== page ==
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BOYLE HEIGHTS : A Model Lesson in City Planning

March 13, 1994|MARY ANNE PEREZ

Like countless city planners before them, third- and fourth-grade students at Utah Street Elementary School have been trying to fit everything they want into the three-dimensional city that takes up a corner of their classroom.

They have decided they do not want guns, drugs, pollution, gangs, trash or alcohol. But they do want enough homes for everyone. And the biggest dilemma of all is where to put Disneyland.

The students are working on an "instant city" that sits on a topographical replica of Central Los Angeles, with the Los Angeles River and the hills of Boyle Heights to the east and the steep Bunker Hill to the west. The city has been cut into jigsaw pieces, with each student owning a parcel to build housing, streets, parks and office buildings.

The project started shortly after Christmas break with a $10,000 grant from Catellus Development, which is developing 50 acres near Union Station. With the grant, husband-and-wife instructors Stephen and Velora Brown, who teach a combined third- and fourth-grade class, have bought books on architecture and will continue the project for two years.

"We're trying to set up a micro-society," Stephen Brown said. "We have a model in a physical sense, and we're trying to set up a society in the other senses too."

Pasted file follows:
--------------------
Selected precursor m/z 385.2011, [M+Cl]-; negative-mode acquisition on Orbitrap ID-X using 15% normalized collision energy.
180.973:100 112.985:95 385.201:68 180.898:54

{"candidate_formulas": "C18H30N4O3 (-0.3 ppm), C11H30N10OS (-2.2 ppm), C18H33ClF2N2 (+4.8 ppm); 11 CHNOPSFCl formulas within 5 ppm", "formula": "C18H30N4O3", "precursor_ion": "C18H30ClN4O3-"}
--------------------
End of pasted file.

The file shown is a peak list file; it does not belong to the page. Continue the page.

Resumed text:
Buttons tacked into the green-painted plastic foam grass have become flowers, Ping-Pong balls on sticks are street lights, and recycled cereal boxes serve as houses and hotels.

The students are in the process of building enough housing for 10,000 people, or 160 residents for each parcel. Streets made of cardboard have cars tacked onto them made from the same material. Many of the children built churches. One included a zoo.

Erica Garcia, 8, created a red-and-white rainbow out of twisted pipe cleaners and arched it over her plot. Her friend Paloma Robles, 9, has a freeway running through her plot and has planted button flowers throughout.

And Adan Anguiano, 8, made a hotel for 200 people out of an empty Frosted Flakes box. "There's people in here, not corn flakes," he explained to a visitor.

His friend, Oscar Renteria, 9, who designed his plot with a movie set in mind, accused him of overcrowding the hotel, but Adan insisted that the building offered plenty of room.

The students had elections Friday to choose a mayor, librarian, banker, school board, recreation leader and others to help run their city and classroom more smoothly. They are learning about what government is supposed to do and how it is supposed to work.

Later, they will decide where their residents will work, whether there will be an industrial zone and where it will go. They must figure out other factors that go into running a city and improving the lives of its people.

"They own property, pay for their property, do banking," Brown said. "I really feel that they will be more sophisticated about what goes on in the world."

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